Posts Tagged ‘Hard Rock’

Christopher Nosnibor

Ernie Ball’s 10 Gauge set is tagged as ‘skinny tip, heavy bottom’ – and it’s an apt description for the sound of this Hertfordshire quintet whose blues-based classic hard rock stylings are chunky on the riffery while packing in no shortage of lead detail.

Because ‘I’m Broken’ is very much in the vein of so many other bands from the last thirty years, there’s an almost instant familiarity to it, and that’s much of the appeal. Not every band can break new ground, and nor should they want to. Moreover, certain genres seem to demand a certain adherence to trope, and as such, it’s more about how well an act does it which determines how they should be judged.

There’s no question that they’ve got a knack for a big chorus, and ‘I’m Broken’ boasts a whopper: Rob Jewson’s powerful vocal is pushed along by the crunch of a dual guitar attack. That they pack it all in tightly into under three minutes is admirable, too: there’s nothing indulgent or excessive here, just a suitably solid, focussed song that balances ballsiness and melody just nicely.

20th of November 2020

Christopher Nosnibor

Grunge is dead, so the slogan ran on a T-shirt worn by Kurt Cobain back in 93 or thereabouts. And yet, he we are in 2020 and listening to the third single by Leeds power trio Kath & The Kicks, and the evidence says otherwise.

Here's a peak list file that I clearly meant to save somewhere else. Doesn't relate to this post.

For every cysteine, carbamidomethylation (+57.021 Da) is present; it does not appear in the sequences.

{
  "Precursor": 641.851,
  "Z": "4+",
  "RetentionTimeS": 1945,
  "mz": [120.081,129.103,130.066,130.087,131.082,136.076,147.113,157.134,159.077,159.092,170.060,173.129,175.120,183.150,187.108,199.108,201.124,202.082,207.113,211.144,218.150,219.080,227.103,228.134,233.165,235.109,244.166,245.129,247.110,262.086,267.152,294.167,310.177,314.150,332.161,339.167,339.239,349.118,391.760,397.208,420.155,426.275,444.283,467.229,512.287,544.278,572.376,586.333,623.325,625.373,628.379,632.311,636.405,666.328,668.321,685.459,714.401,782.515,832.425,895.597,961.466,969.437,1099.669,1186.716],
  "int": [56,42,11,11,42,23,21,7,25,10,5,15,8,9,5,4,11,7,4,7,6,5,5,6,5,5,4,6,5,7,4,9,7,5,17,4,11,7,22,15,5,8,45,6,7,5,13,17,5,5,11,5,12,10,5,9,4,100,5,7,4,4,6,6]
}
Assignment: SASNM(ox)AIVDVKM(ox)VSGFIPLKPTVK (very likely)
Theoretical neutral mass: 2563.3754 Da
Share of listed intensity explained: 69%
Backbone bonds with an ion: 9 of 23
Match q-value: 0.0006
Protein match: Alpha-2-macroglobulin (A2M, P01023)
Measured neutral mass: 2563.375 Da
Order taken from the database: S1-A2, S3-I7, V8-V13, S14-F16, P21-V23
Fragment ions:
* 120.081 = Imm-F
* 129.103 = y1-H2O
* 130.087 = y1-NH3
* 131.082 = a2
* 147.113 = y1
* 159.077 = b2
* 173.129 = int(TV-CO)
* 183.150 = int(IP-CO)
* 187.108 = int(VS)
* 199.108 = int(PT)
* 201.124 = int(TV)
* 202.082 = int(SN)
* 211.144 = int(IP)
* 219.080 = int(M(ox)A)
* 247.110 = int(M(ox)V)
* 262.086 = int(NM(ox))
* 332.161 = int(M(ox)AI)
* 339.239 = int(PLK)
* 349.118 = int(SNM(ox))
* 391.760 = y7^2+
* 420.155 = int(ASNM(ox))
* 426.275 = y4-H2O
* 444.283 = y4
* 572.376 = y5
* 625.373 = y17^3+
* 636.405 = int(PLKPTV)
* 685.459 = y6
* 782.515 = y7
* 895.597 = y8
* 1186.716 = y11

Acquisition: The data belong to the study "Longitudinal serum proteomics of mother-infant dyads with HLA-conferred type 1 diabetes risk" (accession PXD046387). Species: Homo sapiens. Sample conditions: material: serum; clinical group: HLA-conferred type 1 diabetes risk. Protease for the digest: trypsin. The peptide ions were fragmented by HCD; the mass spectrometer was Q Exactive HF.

Like punk, post-punk, goth, shoegaze, and so many genres that are intrinsically tied to a specific period in time, the legacy of grunge reverberates and returns in waves, and one of the joy of being alive now as that cross-genre hybrids of all of these are possible and emerge all the time.

‘Underground’ is all about the thick, overdriven grungy guitar. The sound is dense and dirty, and benefits from an unpolished, no-messing production that accentuates the abrasive edges. It’s the vehicle which carries Kath’s bold, powerful vocal, which, stylistically, sits between vintage hard rock and goth – there’s a dash of Siouxsie in there, while at the same time hinting at being the natural successors to sadly departed Leeds favourites Black Moth.

The dark, ever-so-slightly twisted lyrics dig into a subterranean psyche that’s part goth, part agoraphobe, part obsessive psychopath. It’s a pretty potent cocktail.

Kath _ The Kicks Single Cover

28th August 2020

Christopher Nosnibor

Spar Marta’s Facebook page defines them by what they’re not rather than what they are. Specifically, the quintet – consisting of Ieva Aleksandrovičiūtė, Luke Wilson, Conor ‘Corndawg’ Taylor, Sam Liddle, and Dan ‘Danno’ Purvey – are at pains to point out that they are not an acid jazz trio. The fact there are five of them is a significant clue, but, it has to be said, three of them do have beards… and y’know, nothing says jazz like beards, right?

This six-tracker, which features previous singles ‘The Postman’, ‘Frey’, and ‘Let is Go’ (which has absolutely nothing to do with the Disney smash Frozen – thankfully) showcases a mighty guitar-driven sound tempered by a keen sense of melody and a vocal that’s got guts and sass in equal measure. Recent years have seen a real surge in exciting female-fronted hard rock bands, who punch hard and pack some killer tunes.

With Leeds titans Black Moth having called it a day, the arrival of Sky Valley Mistress, and now Spar Marta is more than welcome.